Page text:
Unchecked oil and gas extraction in the Permian Basin of southeast New Mexico and west Texas is fueling an air pollution crisis, but thankfully the Biden administration is stepping up to defend clean air and healthy communities.
As it undergoes a surge in fracking, the Permian Basin has seen smog levels soar to dangerous highs over the last several years. The air pollution is so bad it can be seen from space. Concentrations of ground-level ozone, the key ingredient of smog, have regularly exceeded federal health standards, putting people at risk throughout the region.
Ground-level ozone forms when sunlight reacts with pollution from smokestacks, tailpipes, and oil and gas extraction activities. It’s a dangerous gas that at high levels is lethal and even at very low concentrations can cause serious damage to peoples’ respiratory systems.
The air pollution has gotten so consistently bad in the Permian Basin that ozone levels are actually violating federal limits. Last year, WildEarth Guardians petitioned the U.S. Environmental Protection Agency to declare the region an “ozone nonattainment area” under the Clean Air Act.
What is a nonattainment area? It’s a legal term for an area violating national ambient air quality standards under the Clean Air Act. Essentially, it’s a declaration made by the Environmental Protection Agency that a region’s air is unhealthy and needs to be cleaned up.
Under the Clean Air Act, a nonattainment designation does five key things:
- It sets deadlines for states to clean up air pollution.
- It restricts new stationary sources of air pollution and new highway projects that would worsen pollution.
- It requires retrofits and pollution control upgrades to better control emissions at existing sources.
- It requires higher penalties and more serious consequences for violating clean air rules.
- And finally, it restricts transportation funding to states that fail to clean up the pollution.
For the Permian Basin, a nonattainment designation would finally ensure the oil and gas industry is held accountable for controlling its pollution and protecting public health across the entire region.
Earlier this year, the Environmental Protection Agency signaled it intends to move forward with an ozone nonattainment designation for the Permian. The move can’t come soon enough.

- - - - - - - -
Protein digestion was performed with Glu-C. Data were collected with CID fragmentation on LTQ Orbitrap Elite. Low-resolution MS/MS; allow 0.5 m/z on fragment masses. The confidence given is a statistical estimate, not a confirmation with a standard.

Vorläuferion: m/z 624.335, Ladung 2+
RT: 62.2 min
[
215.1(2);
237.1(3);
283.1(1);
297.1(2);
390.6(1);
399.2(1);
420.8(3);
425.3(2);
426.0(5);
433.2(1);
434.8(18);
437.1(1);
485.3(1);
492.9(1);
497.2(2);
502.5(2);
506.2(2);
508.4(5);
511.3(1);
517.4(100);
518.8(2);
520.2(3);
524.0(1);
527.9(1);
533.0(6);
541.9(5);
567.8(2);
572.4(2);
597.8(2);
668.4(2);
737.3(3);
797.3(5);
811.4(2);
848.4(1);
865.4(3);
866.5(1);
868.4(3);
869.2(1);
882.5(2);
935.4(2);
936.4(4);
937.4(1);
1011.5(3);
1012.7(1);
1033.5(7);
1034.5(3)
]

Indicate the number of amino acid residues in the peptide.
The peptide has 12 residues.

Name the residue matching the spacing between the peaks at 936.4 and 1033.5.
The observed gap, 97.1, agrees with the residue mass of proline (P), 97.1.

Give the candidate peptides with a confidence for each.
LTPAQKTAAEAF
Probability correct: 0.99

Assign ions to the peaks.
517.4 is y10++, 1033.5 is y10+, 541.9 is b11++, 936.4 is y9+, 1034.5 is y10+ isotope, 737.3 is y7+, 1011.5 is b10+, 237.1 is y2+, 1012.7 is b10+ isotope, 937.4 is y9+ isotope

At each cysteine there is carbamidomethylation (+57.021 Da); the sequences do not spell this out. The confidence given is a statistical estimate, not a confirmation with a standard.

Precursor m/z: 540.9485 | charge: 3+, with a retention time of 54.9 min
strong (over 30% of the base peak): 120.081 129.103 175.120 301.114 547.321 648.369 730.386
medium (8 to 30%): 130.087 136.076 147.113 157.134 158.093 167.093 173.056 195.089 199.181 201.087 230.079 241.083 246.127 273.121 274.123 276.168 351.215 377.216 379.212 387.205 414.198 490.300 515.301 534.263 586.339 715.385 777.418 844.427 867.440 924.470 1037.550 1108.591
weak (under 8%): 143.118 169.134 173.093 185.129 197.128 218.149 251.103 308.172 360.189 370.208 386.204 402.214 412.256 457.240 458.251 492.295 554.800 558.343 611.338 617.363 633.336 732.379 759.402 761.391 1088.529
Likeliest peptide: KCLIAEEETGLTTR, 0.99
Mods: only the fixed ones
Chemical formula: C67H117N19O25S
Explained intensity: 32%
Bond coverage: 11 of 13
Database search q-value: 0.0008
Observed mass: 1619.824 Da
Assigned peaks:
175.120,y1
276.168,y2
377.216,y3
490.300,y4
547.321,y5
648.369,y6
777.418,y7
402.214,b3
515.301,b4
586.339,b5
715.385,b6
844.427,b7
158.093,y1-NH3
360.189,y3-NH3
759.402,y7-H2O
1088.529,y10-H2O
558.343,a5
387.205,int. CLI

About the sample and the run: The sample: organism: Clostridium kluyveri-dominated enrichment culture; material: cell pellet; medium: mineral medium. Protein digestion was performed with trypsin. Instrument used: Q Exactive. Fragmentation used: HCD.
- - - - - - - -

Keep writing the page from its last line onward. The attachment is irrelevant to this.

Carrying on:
Not only is the region violating federal health standards for ozone, the problem seems to be getting worse. This past summer, a monitor in the town of Carlsbad in southeast New Mexico (home to Carlsbad Caverns National Park) recorded 22 days of excessive ozone.
Although federal health standards limit ozone concentrations to no more than 0.070 parts per million over an eight-hour period, levels reached as high as 0.084 parts per million in Carlsbad.
Despite an obvious public health crisis, the oil and gas industry and its political cronies are fighting against the prospect of stronger clean air safeguards. Claiming a lack of air quality data, companies and politicians say there’s no basis for the Environmental Protection Agency to act.
Sadly, this is just a mess of lies. Not only is there quantitative air quality monitoring data confirming ozone violations, but modeling prepared for the New Mexico Environment Department shows that of all the human-caused emissions creating high ozone in Carlsbad, oil and gas extraction in Texas contributes virtually the same amount as oil and gas extraction in New Mexico.
In fact, the modeling confirms that air pollution from the oil and gas industry is the single largest human-caused contributor to high ozone in the Permian Basin.
The Environmental Protection Agency’s next step will be to kick off a public process to seek more information and data, including from the states of New Mexico and Texas and from people living and breathing in the Permian Basin.
Ultimately, designating the Permian Basin an ozone nonattainment area stands to yield tremendous gains for clean air, public health, and industry accountability. Right now, flaring, venting, drilling, and other sources of air pollution are on the rise in the Permian, a disturbing warning that without action, things will not get better.
And what’s good for clean air in the Permian Basin will ultimately be good for the climate. With industry’s pollution also fueling a boom in potent, climate-warming methane emissions, efforts to curtail oil and gas extraction and limit emissions will no doubt advance climate action.
Take action today to ensure the Environmental Protection Agency moves quickly to designate the Permian Basin an ozone nonattainment area!